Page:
I am inspired by so many things! The seed can come from a million different things, travel, a book, the way the sky looks on the way home from work. In general, my design process starts with a Pinterest board. There I collect photos that maybe I took, maybe I found on the site to then look at all together. What I try and go after is a feeling or mood rather than just looking at the colors that I put together.
Your new line is called “Springtime in Paris”. What does Paris in Spring mean to you, what was the prevalent thought, image or emotion you wanted to put into your new colorways?
This was inspired in part from memories that I have from when I lived in France and also inspired by photos I found on Pinterest. Springtime in Paris came straight from my heart as I wanted to mix both the colors I saw and emotions I had while living there with the romantic pastel spring that’s worth dreaming about. Knitting with any of these beautiful colors is like having a mini stay-cation just for you.
What is your favorite colorway of “Springtime in Paris”? Do you have any other favorites?
My favorite is the skein that is in my hands at the moment! Though if I had to choose, I love Concrete. It’s a subtle grey with few green and blue speckles, rather like the weird colorings you often find on a sidewalk, so it is not a boring grey by any means. Also, it looks amazing next to anything I put it beside!
And what is your favorite color? Do you use it often when you dye yarn?
My favorite color is red (my car, my hair, my favorite flannel, my Hydroflask, everything). However, my favorite yarn color is teal and I have no idea why. When I worked at the LYS, I used to buy all of the blue-green yarn because it made me happy when I knit with it. I have dyed a lot of yarn with teal-y blue!
What does a typical workday look like? Could you walk us through your process? Do you have a plan of what to do that particular day or do you just decide what you would like to work on at that moment?
When I’m drinking tea first thing in the morning, I start thinking about my big goals for the day. I made a form for myself to think about my little to-do’s for the day, the big goals, an intention for the day (I usually pick a quote relevant and inspiring to the work I’m doing that day), and an hourly schedule to try and structure my time while breaking up tasks. Some days I stick to it better than others!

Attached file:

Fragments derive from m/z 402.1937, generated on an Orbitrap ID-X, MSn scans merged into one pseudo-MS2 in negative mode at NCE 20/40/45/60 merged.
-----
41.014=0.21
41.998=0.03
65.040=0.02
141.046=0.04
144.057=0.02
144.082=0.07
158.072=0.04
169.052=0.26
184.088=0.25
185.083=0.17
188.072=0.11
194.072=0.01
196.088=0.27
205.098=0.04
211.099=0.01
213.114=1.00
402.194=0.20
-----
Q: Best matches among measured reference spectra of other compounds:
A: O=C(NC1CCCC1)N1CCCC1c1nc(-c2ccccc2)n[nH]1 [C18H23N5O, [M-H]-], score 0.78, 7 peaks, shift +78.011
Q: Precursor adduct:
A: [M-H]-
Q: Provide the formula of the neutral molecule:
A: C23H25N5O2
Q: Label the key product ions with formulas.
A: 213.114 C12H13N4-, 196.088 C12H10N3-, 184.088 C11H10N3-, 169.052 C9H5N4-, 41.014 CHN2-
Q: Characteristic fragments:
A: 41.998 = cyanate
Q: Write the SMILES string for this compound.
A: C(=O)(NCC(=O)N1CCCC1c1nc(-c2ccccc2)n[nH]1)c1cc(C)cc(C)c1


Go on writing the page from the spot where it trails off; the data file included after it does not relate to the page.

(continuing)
Have you ever regretted taking up dying or ever thought of quitting? Or can you think of something that could possibly make you quit?
I do not regret this at all! The only thing that I can think of that would put a damper on dyeing, yarn, knitting, and fiber, in general, would be carpal tunnel or severe arthritis. I make an effort to stretch and warm up before knitting, but also to put my knitting down every 45 minutes and stretch. I’ve also started wearing braces for carpal tunnel when I go to bed because of regular wrist and finger pain.
What would you still like to do or to achieve business-wise? Any dreams or goals for the future?
If I could dream and dream, I would love to host a retreat. The idea of sharing my knowledge with others is so exciting. I would love to convert every single person into a knitter because everyone would do well to slow down in one aspect of their life and appreciate each stitch.
What is the most interesting aspect of dying and selling yarn to you? And what the most rewarding? What keeps you motivated?
My love of yarn. Every day I get to wake up and walk into the studio that is full of bright colors, yarn, and fabric that inspires me to continue creating. I also find fiber profiles incredibly interesting; how different fibers take dye differently, finding the right project for a fiber type for a project, I guess I’m just a fiber nerd!
What is the biggest problem you had to face in your business (if there were any)? What would you tell other aspiring dyers to look out for or keep in mind?
Balance for sure! That is something I am still working on for sure, but finding time for myself. It is really easy to fall into the trap of working all the time, especially since my studio is a step away from my bedroom but it is important to find time for all parts of life. My biggest advice for dyers is work when you are working and rest when you are resting; it’s super easy to overlap because knitting can so easily be done during rest time, so I strongly support selfish knitting.
Is there anything you want to tell our readers?
Make sure that you take care of your hands and wrists! I’m 24 and have pain in my fingers from so many years of constant knitting. So every hour (preferably 45 minutes) put down your project and stretch out your hands and wrists. Taking care of yourself is super important to be able to continue being able to make. I also am a big fan of selfish knitting as a form of self-love and self-care which is also important for so many reasons, so don’t feel bad or guilty about knitting something for yourself more often!
Did you like the interview and would like to read more? What do you think of Katie’s yarn? Is there anything you would like to know about Katie and being a dyer? Please let me know in the comments below?
All photos in this post belong Unicorn Yarn Co.